Hope Reborn and Conqueror Book Review

 Belisarius

Belisarius

Hope Reborn
by David Drake and S. M. Stirling
Contains the Forge and the Hammer
Baen Publishing Enterprises, 2013
586 Pages, US$13.00
ISBN 978-1-4516-3877-6

Conqueror
by David Drake and S. M. Stirling
Contains the Anvil, the Steel, and the Sword
Baen Publishing Enterprises, 2003
633 Pages, US$25.00
ISBN 978-0-7434-3594-9

In our world, Belisarius was one of the greatest Roman generals, a servant of the Emperor Justinian I, who nearly managed to restore the Roman Empire to its former glory after the Vandals and the Ostrogoths overran the Western Empire. One of the great what-ifs of history is is to ponder how the world might have been different if Belisarius and Justinian had managed to reestablish a lasting Roman presence in Western Europe and North Africa. Despite the dramatic victories of his campaigns, the conquests of Belisarius were short-lived. The Lombards conquered Italy only three years after Belisarius and Justinian died, completely severing the political ties that remained with the Eastern Empire. A century and a half later, the Arabs would ride across all of North Africa, and then into the Iberian peninsula.

David Drake and S. M. Stirling have taken these events and personalities and transported them to the human colony world of Bellevue, 1000 years after a destructive civil war has cast down civilization on Earth and all her colonies. By combining military scifi with alternative history, Drake and Stirling give Belisarius the opportunity not only to conquer the Western barbarians he fought in our world, but also the armies of Islam that ultimately destroyed the Second Rome long after his death.

Since this is a future history as well as alternative history, Drake and Stirling also get to play around with the weapons and tactics available to Belisarius. In our world the core of the Roman army were cataphractii, heavy cavalry armed with lance, sword, and bow. On Bellevue, Belisarius is reborn as Raj Whitehall, a cavalryman as well, but one armed with a single-shot cartridge fed rifle, and capable of calling fire from black powder field artillery. Rapid communications are available via heliograph, and steam power enables train and ship transport to be far more rapid than anything Belisarius could have achieved.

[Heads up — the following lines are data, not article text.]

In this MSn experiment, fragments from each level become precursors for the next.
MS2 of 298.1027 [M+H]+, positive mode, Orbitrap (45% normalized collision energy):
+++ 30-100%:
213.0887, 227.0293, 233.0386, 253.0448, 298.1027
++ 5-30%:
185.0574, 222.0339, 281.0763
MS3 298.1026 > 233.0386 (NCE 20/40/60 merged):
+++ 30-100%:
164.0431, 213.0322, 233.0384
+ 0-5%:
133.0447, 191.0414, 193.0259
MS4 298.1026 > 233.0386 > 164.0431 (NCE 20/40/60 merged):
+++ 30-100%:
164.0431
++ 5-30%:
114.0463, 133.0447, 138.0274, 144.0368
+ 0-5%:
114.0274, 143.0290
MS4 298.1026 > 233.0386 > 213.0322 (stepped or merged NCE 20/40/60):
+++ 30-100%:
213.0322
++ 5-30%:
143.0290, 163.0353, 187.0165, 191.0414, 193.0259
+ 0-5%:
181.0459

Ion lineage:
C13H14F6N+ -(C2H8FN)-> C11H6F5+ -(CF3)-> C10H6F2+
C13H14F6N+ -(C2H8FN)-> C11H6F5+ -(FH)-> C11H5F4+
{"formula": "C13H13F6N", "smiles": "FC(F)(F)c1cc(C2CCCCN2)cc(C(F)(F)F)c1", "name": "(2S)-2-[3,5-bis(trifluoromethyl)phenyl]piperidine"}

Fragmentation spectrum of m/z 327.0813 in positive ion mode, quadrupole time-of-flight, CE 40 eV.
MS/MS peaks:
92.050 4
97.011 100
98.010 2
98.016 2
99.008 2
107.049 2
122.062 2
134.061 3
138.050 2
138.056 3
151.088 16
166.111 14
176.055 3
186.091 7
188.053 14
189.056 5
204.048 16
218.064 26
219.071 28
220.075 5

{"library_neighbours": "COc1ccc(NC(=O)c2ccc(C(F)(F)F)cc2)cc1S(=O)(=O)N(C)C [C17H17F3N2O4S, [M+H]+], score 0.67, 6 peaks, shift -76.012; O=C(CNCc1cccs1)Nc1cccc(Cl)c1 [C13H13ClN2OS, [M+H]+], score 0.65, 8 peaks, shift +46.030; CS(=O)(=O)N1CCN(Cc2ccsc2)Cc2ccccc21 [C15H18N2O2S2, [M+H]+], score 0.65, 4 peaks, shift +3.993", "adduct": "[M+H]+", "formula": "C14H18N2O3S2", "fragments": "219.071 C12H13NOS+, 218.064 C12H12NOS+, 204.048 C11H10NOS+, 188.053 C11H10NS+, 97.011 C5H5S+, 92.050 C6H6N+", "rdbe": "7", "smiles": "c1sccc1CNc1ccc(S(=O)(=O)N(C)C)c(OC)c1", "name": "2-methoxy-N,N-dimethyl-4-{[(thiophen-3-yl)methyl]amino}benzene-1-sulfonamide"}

Despite the technological differences, Whitehall's campaigns closely follow those of Belisarius. There is indeed a sense in which war never changes. Where these books differ from history, it is due to Whitehall being more successful than Belisarius was. Whitehall has an unfair advantage over Belisarius: the covert assistance provided him by Center, a battle computer that fortuitously escaped destruction in the wars that ended the prior civilization. Center can provide maps, enhance the senses, detect lies, and provide all of the accumulated experience of waging war from the sweep of human history. If that sounds a little unfair, it is. War isn't fair.

The fun here is seeing the battles of the historical campaigns waged with gunpowder, and with the tactical and strategic commentary provided by Center. The core audience for this kind of book already geeks out over lines of battle and armchair generalship. Added on to that is the gritty kind of war realism that Drake is known for. There is nothing romantic about war in these books. Yet there is the realization that for all that, some men really do love war, and find their fulfillment in it. Raj Whitehall loves war, and he is good at it, yet he does not love the things that war inevitably brings, or the things that he must do in order to win. Whitehall is a hard man, as Belisarius was before him, but not a monster.

Raj Whitehall does fight monsters however, both within and without the Empire he serves. The Western barbarians are perhaps less culpable for their excesses than the decadent aristocrats who grow fat off of slave labor and starve the army while the barbarians mill about the gates. This series of books plays upon the ideas of historical cycles. One thousand years after the interstellar civil war, the civilization that emerged on Bellevue is starting to ossify, slowly losing its capacity to do something truly different. Like the Later Roman Empire, bureaucracy and corruption have become embedded within civilization.

In our world, perhaps that was why Belisarius ultimately could not succeed. The vital force of the Roman Empire was spent, 1000 years after the founding of Rome. Younger, more dynamic societies developed in the hinterlands and then displaced Rome when her internal weaknesses grew over time to eclipse her fading strengths. Whitehall and Center provide an unexpected impetus to break that cycle on Bellevue. Whether the acts of one man could truly restore the energy and power of an entire civilization is perhaps a question to be asked in a different kind of book.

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